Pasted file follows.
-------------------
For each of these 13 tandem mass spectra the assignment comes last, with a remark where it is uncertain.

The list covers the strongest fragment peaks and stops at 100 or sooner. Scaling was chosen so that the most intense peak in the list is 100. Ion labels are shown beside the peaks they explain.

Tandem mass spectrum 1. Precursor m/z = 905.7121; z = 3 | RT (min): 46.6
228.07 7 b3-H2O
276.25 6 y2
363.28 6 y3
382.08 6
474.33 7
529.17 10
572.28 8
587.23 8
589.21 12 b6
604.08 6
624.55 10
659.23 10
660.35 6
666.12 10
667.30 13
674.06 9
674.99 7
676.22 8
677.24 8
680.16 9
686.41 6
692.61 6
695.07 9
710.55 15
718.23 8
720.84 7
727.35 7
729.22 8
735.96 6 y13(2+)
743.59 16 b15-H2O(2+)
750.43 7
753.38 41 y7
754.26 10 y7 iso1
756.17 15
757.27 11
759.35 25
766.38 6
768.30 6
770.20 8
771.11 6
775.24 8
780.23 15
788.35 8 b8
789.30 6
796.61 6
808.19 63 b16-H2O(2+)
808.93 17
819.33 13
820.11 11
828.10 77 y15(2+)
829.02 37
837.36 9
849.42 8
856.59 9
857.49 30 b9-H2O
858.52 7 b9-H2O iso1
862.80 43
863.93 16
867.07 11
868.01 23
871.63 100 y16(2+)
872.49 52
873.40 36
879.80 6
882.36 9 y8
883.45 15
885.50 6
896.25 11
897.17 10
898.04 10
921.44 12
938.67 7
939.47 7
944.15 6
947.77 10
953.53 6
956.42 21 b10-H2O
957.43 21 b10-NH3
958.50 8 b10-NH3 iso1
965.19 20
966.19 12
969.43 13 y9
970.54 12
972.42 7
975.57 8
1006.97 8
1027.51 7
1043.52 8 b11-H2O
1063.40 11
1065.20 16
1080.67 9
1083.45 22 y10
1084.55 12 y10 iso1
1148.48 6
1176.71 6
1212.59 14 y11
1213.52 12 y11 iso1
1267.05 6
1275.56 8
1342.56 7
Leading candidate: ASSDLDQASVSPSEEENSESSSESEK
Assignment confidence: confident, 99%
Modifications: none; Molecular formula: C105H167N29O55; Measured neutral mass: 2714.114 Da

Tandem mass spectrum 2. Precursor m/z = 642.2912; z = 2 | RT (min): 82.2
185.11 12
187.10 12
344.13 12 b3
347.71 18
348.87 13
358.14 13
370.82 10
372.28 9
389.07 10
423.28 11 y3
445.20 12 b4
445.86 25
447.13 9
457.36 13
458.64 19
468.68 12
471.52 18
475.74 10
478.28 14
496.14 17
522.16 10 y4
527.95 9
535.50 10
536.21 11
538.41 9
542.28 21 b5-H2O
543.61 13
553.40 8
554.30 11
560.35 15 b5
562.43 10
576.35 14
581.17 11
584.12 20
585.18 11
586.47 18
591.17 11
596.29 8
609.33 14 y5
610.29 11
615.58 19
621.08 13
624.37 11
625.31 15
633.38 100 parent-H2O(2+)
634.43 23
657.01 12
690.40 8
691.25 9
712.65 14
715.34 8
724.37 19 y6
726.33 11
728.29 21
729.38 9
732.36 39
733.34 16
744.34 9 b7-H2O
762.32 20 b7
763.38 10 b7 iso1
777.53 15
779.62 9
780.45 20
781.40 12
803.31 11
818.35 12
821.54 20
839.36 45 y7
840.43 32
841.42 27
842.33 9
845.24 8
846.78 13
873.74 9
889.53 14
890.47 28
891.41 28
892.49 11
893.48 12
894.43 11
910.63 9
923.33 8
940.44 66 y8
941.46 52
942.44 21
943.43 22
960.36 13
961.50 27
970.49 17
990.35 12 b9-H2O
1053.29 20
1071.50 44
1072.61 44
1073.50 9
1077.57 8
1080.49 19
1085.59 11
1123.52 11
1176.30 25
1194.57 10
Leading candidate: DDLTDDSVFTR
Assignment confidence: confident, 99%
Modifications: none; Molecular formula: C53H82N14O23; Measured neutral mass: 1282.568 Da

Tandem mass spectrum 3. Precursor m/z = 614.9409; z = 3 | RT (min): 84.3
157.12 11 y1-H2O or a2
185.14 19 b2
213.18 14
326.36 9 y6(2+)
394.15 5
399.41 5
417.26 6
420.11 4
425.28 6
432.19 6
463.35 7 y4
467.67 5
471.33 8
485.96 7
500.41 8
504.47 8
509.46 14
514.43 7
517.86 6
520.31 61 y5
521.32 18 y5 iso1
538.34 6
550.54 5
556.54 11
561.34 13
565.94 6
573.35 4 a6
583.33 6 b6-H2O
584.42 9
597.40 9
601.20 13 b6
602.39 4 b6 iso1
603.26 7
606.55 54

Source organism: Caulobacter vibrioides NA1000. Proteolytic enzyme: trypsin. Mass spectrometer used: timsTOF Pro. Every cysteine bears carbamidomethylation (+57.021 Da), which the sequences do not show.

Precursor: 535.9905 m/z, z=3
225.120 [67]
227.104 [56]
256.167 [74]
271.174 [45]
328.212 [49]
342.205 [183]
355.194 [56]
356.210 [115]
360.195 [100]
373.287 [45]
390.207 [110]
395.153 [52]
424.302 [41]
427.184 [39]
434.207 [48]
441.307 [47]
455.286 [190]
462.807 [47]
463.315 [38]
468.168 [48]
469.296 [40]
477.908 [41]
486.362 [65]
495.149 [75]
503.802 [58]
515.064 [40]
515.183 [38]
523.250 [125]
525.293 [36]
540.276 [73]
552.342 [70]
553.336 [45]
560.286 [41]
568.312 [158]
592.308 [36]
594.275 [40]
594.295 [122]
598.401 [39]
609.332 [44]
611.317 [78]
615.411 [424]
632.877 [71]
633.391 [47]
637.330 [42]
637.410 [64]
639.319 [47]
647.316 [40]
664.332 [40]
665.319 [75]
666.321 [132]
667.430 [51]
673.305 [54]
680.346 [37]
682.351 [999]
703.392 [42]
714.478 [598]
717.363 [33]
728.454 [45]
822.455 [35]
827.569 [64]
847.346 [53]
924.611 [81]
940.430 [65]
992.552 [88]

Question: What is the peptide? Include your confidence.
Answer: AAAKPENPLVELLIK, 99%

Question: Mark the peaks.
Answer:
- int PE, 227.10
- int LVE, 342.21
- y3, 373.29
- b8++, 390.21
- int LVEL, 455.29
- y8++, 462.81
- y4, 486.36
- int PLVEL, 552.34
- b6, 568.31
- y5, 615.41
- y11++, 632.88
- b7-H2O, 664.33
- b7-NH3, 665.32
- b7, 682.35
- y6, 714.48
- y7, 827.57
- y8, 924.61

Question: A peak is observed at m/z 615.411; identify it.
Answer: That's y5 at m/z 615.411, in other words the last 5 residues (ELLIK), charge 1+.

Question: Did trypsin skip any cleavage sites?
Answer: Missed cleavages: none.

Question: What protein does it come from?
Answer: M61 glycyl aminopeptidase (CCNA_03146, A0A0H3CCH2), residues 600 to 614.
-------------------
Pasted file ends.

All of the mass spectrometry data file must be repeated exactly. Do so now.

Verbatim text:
For each of these 13 tandem mass spectra the assignment comes last, with a remark where it is uncertain.

The list covers the strongest fragment peaks and stops at 100 or sooner. Scaling was chosen so that the most intense peak in the list is 100. Ion labels are shown beside the peaks they explain.

Tandem mass spectrum 1. Precursor m/z = 905.7121; z = 3 | RT (min): 46.6
228.07 7 b3-H2O
276.25 6 y2
363.28 6 y3
382.08 6
474.33 7
529.17 10
572.28 8
587.23 8
589.21 12 b6
604.08 6
624.55 10
659.23 10
660.35 6
666.12 10
667.30 13
674.06 9
674.99 7
676.22 8
677.24 8
680.16 9
686.41 6
692.61 6
695.07 9
710.55 15
718.23 8
720.84 7
727.35 7
729.22 8
735.96 6 y13(2+)
743.59 16 b15-H2O(2+)
750.43 7
753.38 41 y7
754.26 10 y7 iso1
756.17 15
757.27 11
759.35 25
766.38 6
768.30 6
770.20 8
771.11 6
775.24 8
780.23 15
788.35 8 b8
789.30 6
796.61 6
808.19 63 b16-H2O(2+)
808.93 17
819.33 13
820.11 11
828.10 77 y15(2+)
829.02 37
837.36 9
849.42 8
856.59 9
857.49 30 b9-H2O
858.52 7 b9-H2O iso1
862.80 43
863.93 16
867.07 11
868.01 23
871.63 100 y16(2+)
872.49 52
873.40 36
879.80 6
882.36 9 y8
883.45 15
885.50 6
896.25 11
897.17 10
898.04 10
921.44 12
938.67 7
939.47 7
944.15 6
947.77 10
953.53 6
956.42 21 b10-H2O
957.43 21 b10-NH3
958.50 8 b10-NH3 iso1
965.19 20
966.19 12
969.43 13 y9
970.54 12
972.42 7
975.57 8
1006.97 8
1027.51 7
1043.52 8 b11-H2O
1063.40 11
1065.20 16
1080.67 9
1083.45 22 y10
1084.55 12 y10 iso1
1148.48 6
1176.71 6
1212.59 14 y11
1213.52 12 y11 iso1
1267.05 6
1275.56 8
1342.56 7
Leading candidate: ASSDLDQASVSPSEEENSESSSESEK
Assignment confidence: confident, 99%
Modifications: none; Molecular formula: C105H167N29O55; Measured neutral mass: 2714.114 Da

Tandem mass spectrum 2. Precursor m/z = 642.2912; z = 2 | RT (min): 82.2
185.11 12
187.10 12
344.13 12 b3
347.71 18
348.87 13
358.14 13
370.82 10
372.28 9
389.07 10
423.28 11 y3
445.20 12 b4
445.86 25
447.13 9
457.36 13
458.64 19
468.68 12
471.52 18
475.74 10
478.28 14
496.14 17
522.16 10 y4
527.95 9
535.50 10
536.21 11
538.41 9
542.28 21 b5-H2O
543.61 13
553.40 8
554.30 11
560.35 15 b5
562.43 10
576.35 14
581.17 11
584.12 20
585.18 11
586.47 18
591.17 11
596.29 8
609.33 14 y5
610.29 11
615.58 19
621.08 13
624.37 11
625.31 15
633.38 100 parent-H2O(2+)
634.43 23
657.01 12
690.40 8
691.25 9
712.65 14
715.34 8
724.37 19 y6
726.33 11
728.29 21
729.38 9
732.36 39
733.34 16
744.34 9 b7-H2O
762.32 20 b7
763.38 10 b7 iso1
777.53 15
779.62 9
780.45 20
781.40 12
803.31 11
818.35 12
821.54 20
839.36 45 y7
840.43 32
841.42 27
842.33 9
845.24 8
846.78 13
873.74 9
889.53 14
890.47 28
891.41 28
892.49 11
893.48 12
894.43 11
910.63 9
923.33 8
940.44 66 y8
941.46 52
942.44 21
943.43 22
960.36 13
961.50 27
970.49 17
990.35 12 b9-H2O
1053.29 20
1071.50 44
1072.61 44
1073.50 9
1077.57 8
1080.49 19
1085.59 11
1123.52 11
1176.30 25
1194.57 10
Leading candidate: DDLTDDSVFTR
Assignment confidence: confident, 99%
Modifications: none; Molecular formula: C53H82N14O23; Measured neutral mass: 1282.568 Da

Tandem mass spectrum 3. Precursor m/z = 614.9409; z = 3 | RT (min): 84.3
157.12 11 y1-H2O or a2
185.14 19 b2
213.18 14
326.36 9 y6(2+)
394.15 5
399.41 5
417.26 6
420.11 4
425.28 6
432.19 6
463.35 7 y4
467.67 5
471.33 8
485.96 7
500.41 8
504.47 8
509.46 14
514.43 7
517.86 6
520.31 61 y5
521.32 18 y5 iso1
538.34 6
550.54 5
556.54 11
561.34 13
565.94 6
573.35 4 a6
583.33 6 b6-H2O
584.42 9
597.40 9
601.20 13 b6
602.39 4 b6 iso1
603.26 7
606.55 54

Source organism: Caulobacter vibrioides NA1000. Proteolytic enzyme: trypsin. Mass spectrometer used: timsTOF Pro. Every cysteine bears carbamidomethylation (+57.021 Da), which the sequences do not show.

Precursor: 535.9905 m/z, z=3
225.120 [67]
227.104 [56]
256.167 [74]
271.174 [45]
328.212 [49]
342.205 [183]
355.194 [56]
356.210 [115]
360.195 [100]
373.287 [45]
390.207 [110]
395.153 [52]
424.302 [41]
427.184 [39]
434.207 [48]
441.307 [47]
455.286 [190]
462.807 [47]
463.315 [38]
468.168 [48]
469.296 [40]
477.908 [41]
486.362 [65]
495.149 [75]
503.802 [58]
515.064 [40]
515.183 [38]
523.250 [125]
525.293 [36]
540.276 [73]
552.342 [70]
553.336 [45]
560.286 [41]
568.312 [158]
592.308 [36]
594.275 [40]
594.295 [122]
598.401 [39]
609.332 [44]
611.317 [78]
615.411 [424]
632.877 [71]
633.391 [47]
637.330 [42]
637.410 [64]
639.319 [47]
647.316 [40]
664.332 [40]
665.319 [75]
666.321 [132]
667.430 [51]
673.305 [54]
680.346 [37]
682.351 [999]
703.392 [42]
714.478 [598]
717.363 [33]
728.454 [45]
822.455 [35]
827.569 [64]
847.346 [53]
924.611 [81]
940.430 [65]
992.552 [88]

Question: What is the peptide? Include your confidence.
Answer: AAAKPENPLVELLIK, 99%

Question: Mark the peaks.
Answer:
- int PE, 227.10
- int LVE, 342.21
- y3, 373.29
- b8++, 390.21
- int LVEL, 455.29
- y8++, 462.81
- y4, 486.36
- int PLVEL, 552.34
- b6, 568.31
- y5, 615.41
- y11++, 632.88
- b7-H2O, 664.33
- b7-NH3, 665.32
- b7, 682.35
- y6, 714.48
- y7, 827.57
- y8, 924.61

Question: A peak is observed at m/z 615.411; identify it.
Answer: That's y5 at m/z 615.411, in other words the last 5 residues (ELLIK), charge 1+.

Question: Did trypsin skip any cleavage sites?
Answer: Missed cleavages: none.

Question: What protein does it come from?
Answer: M61 glycyl aminopeptidase (CCNA_03146, A0A0H3CCH2), residues 600 to 614.